You Realize The Universal Basic Income Is Feudalism, Right?

By Daisy Luther

What does the future hold for average people?


And they’ll welcome it with open arms, convinced that they are embracing a smart, fair system that eliminates poverty. The greed, entitlement, and lack of ambition that seems inherent in many people today will have them slipping on the yoke of servitude willingly.

Here’s what I mean.

Have you ever been around people who say things like,

“I can’t afford it, but I deserve it…”

“Having [fill in the blank with a material object] is a basic right…”

“Losing that right is okay with me because it’s for the greater good.”

But the thing is, what we “deserve” is the right to pursue our dreams freely.

  • We deserve what we earn.
  • We deserve to be secure in our life, liberty, and property.
  • We deserve the freedom to go about our lives and decisions as long as we aren’t harming the life, liberty, and property of others.

No one owes us anything other than that.

But quite a few people are ready to give up their freedom so that someone else can take care of them.

A lot of people disagree with that list of rights.

They feel like they deserve a living just for drawing breath. As Gawker’s headline reads, “A Universal Basic Income Is the Utopia We Deserve.”

The idea of a universal basic income for all citizens has been catching on all over the world. Is it too crazy to believe in? We spoke to the author of a new book on the ins, outs, and utopian dreams of making basic income a reality.

The basic income movement got a significant boost this week when the charity GiveDirectly announced that it will be pursuing a ten-year, $30 million pilot project giving a select group of Kenyan villagers a basic income and studying its effects. As an anti-poverty solution, universal basic income appeals to impoverished people in Africa, relatively well-off Scandinavians, and Americans automated out of their jobs alike.

Sure, money for nothing sounds great on the surface.

But what would the real result of a Universal Basic Income be?

Feudalism. Serfdom. Enslavement.

UBI would fast track us back to the feudalism of the Middle Ages. Sure, we’d be living in slick, modern micro-efficiencies instead of shacks. We’d have some kind of modern job instead of raising sheep for the lord of the manor.

But, in the end, we wouldn’t actually own anything because private property would be abolished for all but the ruling class. We’d no longer have the ability to get ahead in life. Our courses would be set for us and veering off of those courses would be harshly discouraged.

People will be completely dependent on the government and ruling class for every necessity: food, shelter, water, clothing. What better way to assert control than to make compliance necessary for survival?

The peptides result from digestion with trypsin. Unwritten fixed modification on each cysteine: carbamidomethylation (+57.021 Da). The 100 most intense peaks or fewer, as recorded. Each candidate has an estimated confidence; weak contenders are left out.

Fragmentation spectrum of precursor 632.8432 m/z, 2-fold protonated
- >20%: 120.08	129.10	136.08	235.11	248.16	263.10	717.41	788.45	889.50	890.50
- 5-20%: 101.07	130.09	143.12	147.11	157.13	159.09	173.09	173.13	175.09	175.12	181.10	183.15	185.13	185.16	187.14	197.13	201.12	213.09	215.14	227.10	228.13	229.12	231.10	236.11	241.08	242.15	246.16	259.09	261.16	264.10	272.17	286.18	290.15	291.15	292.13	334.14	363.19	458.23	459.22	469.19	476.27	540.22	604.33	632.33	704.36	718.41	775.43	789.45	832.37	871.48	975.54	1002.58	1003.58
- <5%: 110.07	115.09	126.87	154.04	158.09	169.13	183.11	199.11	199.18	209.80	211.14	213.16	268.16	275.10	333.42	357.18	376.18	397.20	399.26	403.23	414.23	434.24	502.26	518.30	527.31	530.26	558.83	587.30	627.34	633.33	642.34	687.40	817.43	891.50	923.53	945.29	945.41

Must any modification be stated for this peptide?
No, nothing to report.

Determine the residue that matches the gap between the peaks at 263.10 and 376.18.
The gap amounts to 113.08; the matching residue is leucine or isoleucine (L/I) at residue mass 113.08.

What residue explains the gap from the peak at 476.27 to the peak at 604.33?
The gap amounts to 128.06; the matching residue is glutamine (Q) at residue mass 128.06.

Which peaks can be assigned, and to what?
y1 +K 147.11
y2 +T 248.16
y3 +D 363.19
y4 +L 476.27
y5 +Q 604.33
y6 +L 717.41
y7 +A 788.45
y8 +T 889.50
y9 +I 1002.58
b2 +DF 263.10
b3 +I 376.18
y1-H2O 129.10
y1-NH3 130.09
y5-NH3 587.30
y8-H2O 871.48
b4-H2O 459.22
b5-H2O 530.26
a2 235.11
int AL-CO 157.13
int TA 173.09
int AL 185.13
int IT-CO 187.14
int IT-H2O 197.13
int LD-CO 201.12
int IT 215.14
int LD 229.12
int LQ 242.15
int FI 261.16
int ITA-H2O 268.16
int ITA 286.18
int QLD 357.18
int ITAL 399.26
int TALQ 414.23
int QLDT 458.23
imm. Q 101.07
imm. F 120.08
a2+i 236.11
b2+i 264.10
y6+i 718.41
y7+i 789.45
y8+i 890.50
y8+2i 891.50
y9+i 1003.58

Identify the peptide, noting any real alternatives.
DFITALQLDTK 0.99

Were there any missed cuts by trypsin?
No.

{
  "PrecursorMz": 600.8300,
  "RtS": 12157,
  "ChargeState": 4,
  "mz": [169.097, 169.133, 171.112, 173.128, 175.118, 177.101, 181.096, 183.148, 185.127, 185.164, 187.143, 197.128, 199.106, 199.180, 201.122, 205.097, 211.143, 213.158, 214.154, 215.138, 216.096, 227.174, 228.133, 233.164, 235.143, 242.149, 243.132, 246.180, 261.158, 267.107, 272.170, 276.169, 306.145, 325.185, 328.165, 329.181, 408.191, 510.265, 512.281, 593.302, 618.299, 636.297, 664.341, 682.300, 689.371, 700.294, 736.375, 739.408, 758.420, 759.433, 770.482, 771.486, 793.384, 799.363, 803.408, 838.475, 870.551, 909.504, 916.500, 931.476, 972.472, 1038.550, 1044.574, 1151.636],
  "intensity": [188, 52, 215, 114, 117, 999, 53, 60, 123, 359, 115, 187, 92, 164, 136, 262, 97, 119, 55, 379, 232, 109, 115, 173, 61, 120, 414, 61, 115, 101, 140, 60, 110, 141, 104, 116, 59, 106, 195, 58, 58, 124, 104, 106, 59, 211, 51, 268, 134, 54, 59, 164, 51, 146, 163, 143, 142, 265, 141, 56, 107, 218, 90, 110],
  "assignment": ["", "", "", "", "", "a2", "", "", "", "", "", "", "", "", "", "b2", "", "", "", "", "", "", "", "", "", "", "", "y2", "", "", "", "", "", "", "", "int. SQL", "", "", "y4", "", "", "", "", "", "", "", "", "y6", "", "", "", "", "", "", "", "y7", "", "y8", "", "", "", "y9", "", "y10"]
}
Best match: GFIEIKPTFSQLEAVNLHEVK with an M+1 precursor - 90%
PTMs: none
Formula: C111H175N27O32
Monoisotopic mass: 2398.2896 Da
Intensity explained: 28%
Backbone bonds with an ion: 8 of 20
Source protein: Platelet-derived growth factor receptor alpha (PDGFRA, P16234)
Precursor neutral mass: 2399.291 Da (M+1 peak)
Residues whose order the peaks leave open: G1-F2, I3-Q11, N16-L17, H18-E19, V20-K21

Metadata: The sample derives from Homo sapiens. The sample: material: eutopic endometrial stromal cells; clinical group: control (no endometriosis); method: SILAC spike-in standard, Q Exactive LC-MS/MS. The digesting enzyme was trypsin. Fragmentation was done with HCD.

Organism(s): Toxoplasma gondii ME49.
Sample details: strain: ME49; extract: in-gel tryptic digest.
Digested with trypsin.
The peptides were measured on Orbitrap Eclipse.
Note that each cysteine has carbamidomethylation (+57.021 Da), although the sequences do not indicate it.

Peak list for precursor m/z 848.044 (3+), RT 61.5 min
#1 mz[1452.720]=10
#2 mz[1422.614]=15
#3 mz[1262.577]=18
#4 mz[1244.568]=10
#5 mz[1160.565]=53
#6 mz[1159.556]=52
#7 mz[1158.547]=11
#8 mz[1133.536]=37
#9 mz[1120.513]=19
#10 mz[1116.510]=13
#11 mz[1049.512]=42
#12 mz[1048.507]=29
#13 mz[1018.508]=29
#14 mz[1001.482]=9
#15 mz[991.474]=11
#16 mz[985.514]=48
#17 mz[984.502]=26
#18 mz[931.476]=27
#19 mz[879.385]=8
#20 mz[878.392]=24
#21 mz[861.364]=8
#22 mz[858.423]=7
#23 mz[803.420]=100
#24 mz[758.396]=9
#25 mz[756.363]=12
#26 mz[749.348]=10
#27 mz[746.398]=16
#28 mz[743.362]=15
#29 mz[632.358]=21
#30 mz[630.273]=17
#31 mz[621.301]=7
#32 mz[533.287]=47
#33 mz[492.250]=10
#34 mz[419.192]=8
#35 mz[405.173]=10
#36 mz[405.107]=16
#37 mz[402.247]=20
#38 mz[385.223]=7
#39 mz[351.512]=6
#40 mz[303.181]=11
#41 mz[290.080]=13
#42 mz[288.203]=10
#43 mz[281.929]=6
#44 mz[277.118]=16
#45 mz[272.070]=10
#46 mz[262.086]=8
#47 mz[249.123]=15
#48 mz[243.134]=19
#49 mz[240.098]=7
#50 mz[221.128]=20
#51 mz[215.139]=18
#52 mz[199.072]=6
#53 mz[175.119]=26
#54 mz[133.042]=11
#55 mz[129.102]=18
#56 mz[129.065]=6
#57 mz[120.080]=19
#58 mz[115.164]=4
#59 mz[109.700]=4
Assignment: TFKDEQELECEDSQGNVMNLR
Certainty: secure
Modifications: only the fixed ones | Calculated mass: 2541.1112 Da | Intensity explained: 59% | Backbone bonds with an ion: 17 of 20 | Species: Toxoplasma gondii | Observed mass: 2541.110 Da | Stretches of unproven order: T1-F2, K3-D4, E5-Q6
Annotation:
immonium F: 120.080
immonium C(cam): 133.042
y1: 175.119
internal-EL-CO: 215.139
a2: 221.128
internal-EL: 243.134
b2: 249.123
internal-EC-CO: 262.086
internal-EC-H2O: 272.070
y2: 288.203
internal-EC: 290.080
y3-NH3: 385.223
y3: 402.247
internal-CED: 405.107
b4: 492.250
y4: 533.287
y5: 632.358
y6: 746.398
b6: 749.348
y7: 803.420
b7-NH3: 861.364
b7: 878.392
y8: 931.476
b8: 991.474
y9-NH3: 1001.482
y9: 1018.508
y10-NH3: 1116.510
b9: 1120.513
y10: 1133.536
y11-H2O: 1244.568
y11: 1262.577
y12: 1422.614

(If you’re like me and a life of serfdom is not the future you want, you have to take your independence into your hands. Go here for a bundle of self-reliance downloads, absolutely free, to help you do just that.)

Here’s a quick glimpse at peasant life in the Middle Ages, for comparison’s sake.

The period of history from the 5th to the 15th century was known as the Middle Ages.  During this time, the law of the land in Europe was the “feudal system.”  This system was the manner in which the upper 10% (the nobility) controlled the lower 90% (the serfs or peasants).

It is estimated that just over 90% of the population of Europe were peasants.  Most peasants were basically slaves. They were provided with a small shelter on an inferior piece of land and the “protection” of the noble in charge of that area. In return, they worked for the estate, farming the land with no recompense, paying taxes and having no control over their lives.  Some peasants were “free” and had small businesses: blacksmiths, carpenters, bakers, etc.  They paid for the protection of the “Lord” with money, goods, and services.

Peasants had few rights.  They could be taxed at any time, were obligated to use (and pay for) services of the manor like mills or large ovens, and had to request permission for marriages, change of locations or educating their children.

Each year, the peasant was required to give the best part of his harvest to the lord of the manor. The peasants were not allowed to own things that made their lives easier, like oxen or horses, for example. A peasant did not own the land on which he lived and was therefore obligated to live where he was told, grow what he was told, and farm in the manner in which he was told. They were not allowed to hunt on the lord’s land – poaching was an offense punishable by death.  They were not permitted to cut trees for firewood but forced to gather fallen branches to stay warm.  A peasant was not allowed to have real, effective weapons – those were reserved for the armies of the nobility, to keep the peasants in line and immediately quell any quest for dignity and independence.

Most of the peasants seemed content with the arrangement because they received security and safety from the Lord.  He was obligated to protect them from marauders and barbarians and provide enough land for subsistence. (Learn more about feudalism here.)